Penelope’s Weave

Odysseus comes home

I’ve watched you pulling threads to stall the day
when men could not therefore contain themselves;
when all around you swirled and all betray
fidelity, and those Phoenician elves
came circling in your ears and yet you still
remained, and tended to your weave with zeal.
And if I threw my cloak aside to fill
your heart again, how would it make you feel
to know the sun has wrinkled me? The waves
Poseidon threw upon my shoulders sagged
my brow, and I am withered like the staves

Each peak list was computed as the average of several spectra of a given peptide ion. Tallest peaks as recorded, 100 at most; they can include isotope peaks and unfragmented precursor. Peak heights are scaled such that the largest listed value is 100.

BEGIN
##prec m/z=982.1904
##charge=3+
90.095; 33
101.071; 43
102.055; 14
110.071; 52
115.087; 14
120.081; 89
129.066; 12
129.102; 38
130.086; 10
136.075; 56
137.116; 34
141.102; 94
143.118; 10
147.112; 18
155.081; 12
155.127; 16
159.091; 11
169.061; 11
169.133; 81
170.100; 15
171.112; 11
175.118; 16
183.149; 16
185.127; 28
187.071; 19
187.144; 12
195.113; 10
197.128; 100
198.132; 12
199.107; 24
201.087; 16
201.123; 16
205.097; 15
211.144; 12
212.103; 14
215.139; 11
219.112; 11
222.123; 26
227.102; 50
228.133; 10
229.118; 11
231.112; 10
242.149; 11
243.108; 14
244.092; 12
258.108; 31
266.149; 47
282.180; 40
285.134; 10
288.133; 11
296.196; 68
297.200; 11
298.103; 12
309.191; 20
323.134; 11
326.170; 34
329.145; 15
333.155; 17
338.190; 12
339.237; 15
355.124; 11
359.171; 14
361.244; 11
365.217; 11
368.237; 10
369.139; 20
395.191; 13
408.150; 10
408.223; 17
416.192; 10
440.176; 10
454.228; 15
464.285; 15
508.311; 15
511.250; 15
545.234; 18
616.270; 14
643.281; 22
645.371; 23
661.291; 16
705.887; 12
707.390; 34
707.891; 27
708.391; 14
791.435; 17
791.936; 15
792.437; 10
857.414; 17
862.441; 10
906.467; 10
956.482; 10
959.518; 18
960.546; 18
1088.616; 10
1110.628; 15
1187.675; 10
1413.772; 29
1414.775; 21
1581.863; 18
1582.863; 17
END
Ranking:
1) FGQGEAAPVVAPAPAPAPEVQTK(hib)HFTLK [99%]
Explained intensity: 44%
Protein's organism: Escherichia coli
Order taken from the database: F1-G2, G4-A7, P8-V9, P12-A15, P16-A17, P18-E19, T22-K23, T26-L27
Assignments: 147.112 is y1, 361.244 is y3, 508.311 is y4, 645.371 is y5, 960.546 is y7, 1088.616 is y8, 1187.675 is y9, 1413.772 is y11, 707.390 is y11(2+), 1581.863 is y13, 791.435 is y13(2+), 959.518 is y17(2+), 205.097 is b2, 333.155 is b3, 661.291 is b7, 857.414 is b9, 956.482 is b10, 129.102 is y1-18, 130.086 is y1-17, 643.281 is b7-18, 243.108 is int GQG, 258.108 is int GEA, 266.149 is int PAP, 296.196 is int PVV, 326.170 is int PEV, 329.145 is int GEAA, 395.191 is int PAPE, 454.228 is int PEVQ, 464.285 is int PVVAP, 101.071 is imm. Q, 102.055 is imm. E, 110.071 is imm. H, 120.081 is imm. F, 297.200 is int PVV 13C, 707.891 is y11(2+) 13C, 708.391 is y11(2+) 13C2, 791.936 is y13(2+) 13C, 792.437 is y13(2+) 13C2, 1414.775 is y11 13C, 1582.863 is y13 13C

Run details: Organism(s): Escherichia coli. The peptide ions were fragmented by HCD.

of oaks marooned on Circe’s island, hagged.
But you, it is as though I never left,
while Kronos raged, accusing you of theft.

Charles (Charlie) Southerland lives on his farm in North-Central Arkansas where he bales hay, mills lumber, hunts and fishes. When he has time, he writes poetry on just about every subject. He is published in Trinacria, The Rotary Dial, First Things, The Road Not Taken and other journals. He has been nominated for a 2016 Pushcart Prize and is a finalist in the 2015 Howard Nemerov Sonnet Contest. He likes to write sonnets, villanelles and sapphics.